Greg Lindsay: Thanks for having me, Andrew. Aspiring Canadian, too. I’m aspiring. Aspiring.

Andrew Lane: We love that.

Tessa Bain: We learned about you and your work through the Metaverse Metropolis Symposium. Can you share with our audience a little bit more about that initiative and how it connects with some of your other areas of involvement?

Greg Lindsay: Absolutely. Well, as you can tell, I’m a man of many hobbies and many interests, and augmented reality in particular is one of them. So yeah, I’m an inaugural [00:03:00] fellow at Cornell Tech’s Urban Tech Hub. And the Metaverse Metropolis was really came out of a confluence of several things. One of course was my obsession with Pokemon Go back in 2016, which struck me like a bolt of lightning.

I think back to those first weekends in July 2016, just the pandemonium of crowds storming through parks. of intergenerational, multi ethnic groups of strangers sitting down to play the game together. Businesses that were either kicking out players or luring them in with Pokemon lures. So like using the digital layer to affect physical foot traffic.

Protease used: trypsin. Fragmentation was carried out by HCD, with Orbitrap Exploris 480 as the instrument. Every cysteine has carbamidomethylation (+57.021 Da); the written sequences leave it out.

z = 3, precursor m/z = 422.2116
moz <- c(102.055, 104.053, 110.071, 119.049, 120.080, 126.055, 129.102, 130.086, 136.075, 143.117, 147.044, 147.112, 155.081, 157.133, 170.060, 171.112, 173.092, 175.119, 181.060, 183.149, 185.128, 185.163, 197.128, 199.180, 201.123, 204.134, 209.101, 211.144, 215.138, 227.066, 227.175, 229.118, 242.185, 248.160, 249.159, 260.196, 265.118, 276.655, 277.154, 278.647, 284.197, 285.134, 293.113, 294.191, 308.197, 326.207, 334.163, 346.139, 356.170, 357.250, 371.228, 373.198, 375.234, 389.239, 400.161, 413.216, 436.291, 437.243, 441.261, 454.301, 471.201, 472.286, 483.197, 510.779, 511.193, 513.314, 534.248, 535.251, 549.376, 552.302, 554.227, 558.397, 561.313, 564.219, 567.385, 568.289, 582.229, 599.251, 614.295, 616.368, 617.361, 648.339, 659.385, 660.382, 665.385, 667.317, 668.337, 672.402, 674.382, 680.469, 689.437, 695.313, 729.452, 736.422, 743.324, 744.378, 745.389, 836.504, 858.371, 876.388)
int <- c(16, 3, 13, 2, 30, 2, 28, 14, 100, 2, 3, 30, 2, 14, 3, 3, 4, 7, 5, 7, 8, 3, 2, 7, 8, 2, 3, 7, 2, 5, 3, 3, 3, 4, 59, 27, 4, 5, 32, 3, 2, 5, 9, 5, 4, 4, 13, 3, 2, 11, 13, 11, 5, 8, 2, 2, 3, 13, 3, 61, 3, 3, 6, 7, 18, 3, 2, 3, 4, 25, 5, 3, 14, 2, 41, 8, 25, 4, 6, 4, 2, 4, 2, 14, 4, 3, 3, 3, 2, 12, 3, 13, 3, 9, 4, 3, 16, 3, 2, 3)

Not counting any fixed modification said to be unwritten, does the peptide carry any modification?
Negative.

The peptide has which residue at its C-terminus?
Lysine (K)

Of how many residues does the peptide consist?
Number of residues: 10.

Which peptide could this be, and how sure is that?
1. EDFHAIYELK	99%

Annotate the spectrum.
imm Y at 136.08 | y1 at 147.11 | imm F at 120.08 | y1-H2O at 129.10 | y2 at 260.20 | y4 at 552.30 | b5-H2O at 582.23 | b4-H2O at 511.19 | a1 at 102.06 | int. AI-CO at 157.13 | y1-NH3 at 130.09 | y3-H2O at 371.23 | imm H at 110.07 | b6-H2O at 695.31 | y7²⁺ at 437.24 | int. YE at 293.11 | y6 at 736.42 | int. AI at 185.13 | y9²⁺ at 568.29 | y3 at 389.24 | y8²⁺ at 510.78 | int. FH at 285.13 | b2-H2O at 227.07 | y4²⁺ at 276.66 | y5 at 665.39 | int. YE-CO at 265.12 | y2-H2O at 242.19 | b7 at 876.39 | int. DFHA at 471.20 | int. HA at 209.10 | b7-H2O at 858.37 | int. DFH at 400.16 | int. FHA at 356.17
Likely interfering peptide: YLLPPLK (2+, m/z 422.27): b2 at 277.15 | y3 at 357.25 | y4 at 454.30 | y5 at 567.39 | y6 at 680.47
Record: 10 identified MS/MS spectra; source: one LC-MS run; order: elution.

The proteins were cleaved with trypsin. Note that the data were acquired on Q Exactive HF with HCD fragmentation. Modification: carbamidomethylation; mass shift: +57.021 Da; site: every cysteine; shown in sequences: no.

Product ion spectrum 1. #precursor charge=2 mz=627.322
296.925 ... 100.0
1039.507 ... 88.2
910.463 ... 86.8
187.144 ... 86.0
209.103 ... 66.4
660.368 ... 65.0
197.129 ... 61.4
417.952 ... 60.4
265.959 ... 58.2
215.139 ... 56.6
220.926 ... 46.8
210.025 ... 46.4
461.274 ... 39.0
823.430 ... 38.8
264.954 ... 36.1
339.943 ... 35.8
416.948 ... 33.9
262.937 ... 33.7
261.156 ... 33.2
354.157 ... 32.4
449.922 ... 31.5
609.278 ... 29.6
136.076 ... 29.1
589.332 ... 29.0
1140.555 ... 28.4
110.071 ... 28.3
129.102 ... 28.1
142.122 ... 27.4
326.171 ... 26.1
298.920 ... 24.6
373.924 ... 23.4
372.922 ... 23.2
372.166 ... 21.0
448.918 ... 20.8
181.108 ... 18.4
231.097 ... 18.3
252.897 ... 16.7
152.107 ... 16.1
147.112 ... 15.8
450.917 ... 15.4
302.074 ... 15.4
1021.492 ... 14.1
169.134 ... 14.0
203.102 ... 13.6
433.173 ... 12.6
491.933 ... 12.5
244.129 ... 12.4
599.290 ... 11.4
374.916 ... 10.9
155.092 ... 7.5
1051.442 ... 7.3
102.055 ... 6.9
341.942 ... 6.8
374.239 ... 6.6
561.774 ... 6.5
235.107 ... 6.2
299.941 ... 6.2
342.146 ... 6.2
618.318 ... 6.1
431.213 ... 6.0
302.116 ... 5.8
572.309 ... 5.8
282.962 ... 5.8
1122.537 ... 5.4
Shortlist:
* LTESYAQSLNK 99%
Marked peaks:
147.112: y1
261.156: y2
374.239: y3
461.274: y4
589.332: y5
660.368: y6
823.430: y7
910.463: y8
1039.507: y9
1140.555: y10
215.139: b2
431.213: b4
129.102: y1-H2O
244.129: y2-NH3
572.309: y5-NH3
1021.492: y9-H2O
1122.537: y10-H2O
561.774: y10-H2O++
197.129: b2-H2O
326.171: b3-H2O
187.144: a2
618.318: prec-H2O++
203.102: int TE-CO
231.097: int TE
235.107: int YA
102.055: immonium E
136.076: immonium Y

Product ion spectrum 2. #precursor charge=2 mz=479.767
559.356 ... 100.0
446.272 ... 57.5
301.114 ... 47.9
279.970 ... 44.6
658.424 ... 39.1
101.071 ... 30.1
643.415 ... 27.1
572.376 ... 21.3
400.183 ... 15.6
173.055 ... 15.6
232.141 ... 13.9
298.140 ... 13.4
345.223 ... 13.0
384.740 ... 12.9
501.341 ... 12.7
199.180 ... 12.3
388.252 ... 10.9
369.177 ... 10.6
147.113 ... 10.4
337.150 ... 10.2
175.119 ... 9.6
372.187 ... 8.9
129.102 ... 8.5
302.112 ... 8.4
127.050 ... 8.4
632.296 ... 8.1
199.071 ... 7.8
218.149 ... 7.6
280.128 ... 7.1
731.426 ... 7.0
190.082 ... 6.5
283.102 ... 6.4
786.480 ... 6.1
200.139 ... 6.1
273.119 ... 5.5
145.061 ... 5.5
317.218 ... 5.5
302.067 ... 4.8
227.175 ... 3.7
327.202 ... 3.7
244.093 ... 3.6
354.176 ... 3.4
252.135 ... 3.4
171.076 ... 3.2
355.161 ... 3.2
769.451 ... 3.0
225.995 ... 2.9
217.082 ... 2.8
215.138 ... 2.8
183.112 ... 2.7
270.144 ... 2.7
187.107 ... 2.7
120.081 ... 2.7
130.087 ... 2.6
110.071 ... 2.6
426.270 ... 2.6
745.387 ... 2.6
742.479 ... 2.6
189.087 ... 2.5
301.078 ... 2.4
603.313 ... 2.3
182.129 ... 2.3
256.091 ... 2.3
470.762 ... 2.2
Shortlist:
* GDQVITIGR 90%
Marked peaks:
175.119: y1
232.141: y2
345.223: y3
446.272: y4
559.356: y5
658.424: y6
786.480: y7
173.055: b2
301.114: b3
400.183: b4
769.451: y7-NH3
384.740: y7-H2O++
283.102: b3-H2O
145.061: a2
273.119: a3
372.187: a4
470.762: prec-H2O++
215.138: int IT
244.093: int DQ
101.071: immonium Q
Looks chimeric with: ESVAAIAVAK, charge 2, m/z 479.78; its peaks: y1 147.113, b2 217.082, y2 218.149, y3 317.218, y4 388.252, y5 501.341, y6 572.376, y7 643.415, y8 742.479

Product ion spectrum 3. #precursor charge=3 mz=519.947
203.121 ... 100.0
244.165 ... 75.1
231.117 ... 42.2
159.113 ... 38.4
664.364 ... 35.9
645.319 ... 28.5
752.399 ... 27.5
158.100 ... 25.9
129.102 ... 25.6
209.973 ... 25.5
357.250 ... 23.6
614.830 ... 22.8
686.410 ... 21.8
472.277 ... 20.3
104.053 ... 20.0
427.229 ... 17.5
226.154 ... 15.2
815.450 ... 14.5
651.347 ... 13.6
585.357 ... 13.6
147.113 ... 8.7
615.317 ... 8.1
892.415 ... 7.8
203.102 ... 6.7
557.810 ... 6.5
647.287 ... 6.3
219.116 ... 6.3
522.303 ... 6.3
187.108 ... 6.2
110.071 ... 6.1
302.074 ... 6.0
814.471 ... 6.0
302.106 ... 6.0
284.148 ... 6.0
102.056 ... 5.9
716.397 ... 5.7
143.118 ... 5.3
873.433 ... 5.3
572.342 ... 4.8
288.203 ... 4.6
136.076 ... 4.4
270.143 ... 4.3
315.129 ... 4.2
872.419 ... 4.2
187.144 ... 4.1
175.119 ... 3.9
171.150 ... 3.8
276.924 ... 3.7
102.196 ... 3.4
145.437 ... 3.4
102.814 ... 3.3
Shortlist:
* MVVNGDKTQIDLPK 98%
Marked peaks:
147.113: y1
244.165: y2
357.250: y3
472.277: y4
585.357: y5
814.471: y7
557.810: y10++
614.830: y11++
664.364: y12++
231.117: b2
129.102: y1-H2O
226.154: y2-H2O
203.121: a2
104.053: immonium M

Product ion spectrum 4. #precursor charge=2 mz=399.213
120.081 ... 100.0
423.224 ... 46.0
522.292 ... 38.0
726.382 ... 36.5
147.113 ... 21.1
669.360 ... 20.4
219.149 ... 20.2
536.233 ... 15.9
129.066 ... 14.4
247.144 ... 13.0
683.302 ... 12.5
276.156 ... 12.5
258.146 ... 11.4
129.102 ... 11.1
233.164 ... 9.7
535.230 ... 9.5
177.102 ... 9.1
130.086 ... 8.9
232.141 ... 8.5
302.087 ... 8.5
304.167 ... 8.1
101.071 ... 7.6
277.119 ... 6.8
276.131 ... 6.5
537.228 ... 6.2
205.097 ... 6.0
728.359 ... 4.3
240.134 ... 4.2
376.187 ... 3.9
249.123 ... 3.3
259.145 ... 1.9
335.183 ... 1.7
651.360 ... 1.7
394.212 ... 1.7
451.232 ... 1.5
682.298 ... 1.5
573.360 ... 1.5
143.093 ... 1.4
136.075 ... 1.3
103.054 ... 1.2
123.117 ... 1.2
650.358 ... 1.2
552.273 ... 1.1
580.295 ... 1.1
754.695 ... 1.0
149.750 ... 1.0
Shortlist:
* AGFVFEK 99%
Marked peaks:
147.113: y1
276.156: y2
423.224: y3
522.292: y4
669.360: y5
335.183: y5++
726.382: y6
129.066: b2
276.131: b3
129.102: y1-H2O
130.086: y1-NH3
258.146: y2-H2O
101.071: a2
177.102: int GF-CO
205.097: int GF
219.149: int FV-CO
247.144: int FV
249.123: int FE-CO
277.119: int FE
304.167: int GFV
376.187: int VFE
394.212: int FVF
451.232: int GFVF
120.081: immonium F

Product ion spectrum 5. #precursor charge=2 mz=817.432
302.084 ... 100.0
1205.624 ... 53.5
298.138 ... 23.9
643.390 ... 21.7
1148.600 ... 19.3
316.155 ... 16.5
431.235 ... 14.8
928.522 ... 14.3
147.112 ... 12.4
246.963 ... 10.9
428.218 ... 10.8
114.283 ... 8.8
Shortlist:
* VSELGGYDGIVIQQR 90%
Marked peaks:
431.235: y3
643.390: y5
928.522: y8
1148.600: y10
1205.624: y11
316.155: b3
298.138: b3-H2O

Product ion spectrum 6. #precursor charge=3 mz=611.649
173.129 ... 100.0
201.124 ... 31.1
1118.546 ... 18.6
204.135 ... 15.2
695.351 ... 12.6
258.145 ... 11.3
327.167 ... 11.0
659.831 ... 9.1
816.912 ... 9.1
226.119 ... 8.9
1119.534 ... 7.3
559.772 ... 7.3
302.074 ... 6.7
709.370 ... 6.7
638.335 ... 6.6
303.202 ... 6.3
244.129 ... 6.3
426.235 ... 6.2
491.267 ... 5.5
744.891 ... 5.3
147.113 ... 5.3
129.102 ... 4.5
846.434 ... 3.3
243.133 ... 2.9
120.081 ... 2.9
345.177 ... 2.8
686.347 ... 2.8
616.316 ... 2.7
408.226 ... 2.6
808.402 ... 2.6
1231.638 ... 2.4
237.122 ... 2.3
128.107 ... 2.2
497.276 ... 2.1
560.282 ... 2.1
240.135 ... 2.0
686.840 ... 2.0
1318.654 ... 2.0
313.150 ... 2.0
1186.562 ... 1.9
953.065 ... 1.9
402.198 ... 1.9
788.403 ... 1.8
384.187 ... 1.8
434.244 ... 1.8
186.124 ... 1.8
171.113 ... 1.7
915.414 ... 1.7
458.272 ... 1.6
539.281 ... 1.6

As someone who was a student of Cities, it was, yeah, it was a real mind bender to suddenly see how in a single weekend. A new digital game could change the behavior of the city so much. And, you know, in that case it went away, the fad ended, much to Niantic’s chagrin. The legacy of that always stuck with me, that it could happen again.

And when it did, would cities be ready? And the second thread of that was I spent a lot of time at Commotion and New Cities thinking about the implications of Uber and Lyft and also Airbnb, in a sense, also these [00:04:00] disruptive companies that caused huge externalities to cities in, you know, in very negative ways that took years to figure how to regulate.

I mean, it’s been what, 15 years and New York City is finally cracking down on Airbnbs, for example, and LA had to write its own software to bring Uber to heel after federal lawsuits. So how can we tighten up that curve? How can we limit the damage that new technologies would do? Then the final piece of that for me was the Apple Vision probe, which has been in gestation for what years now.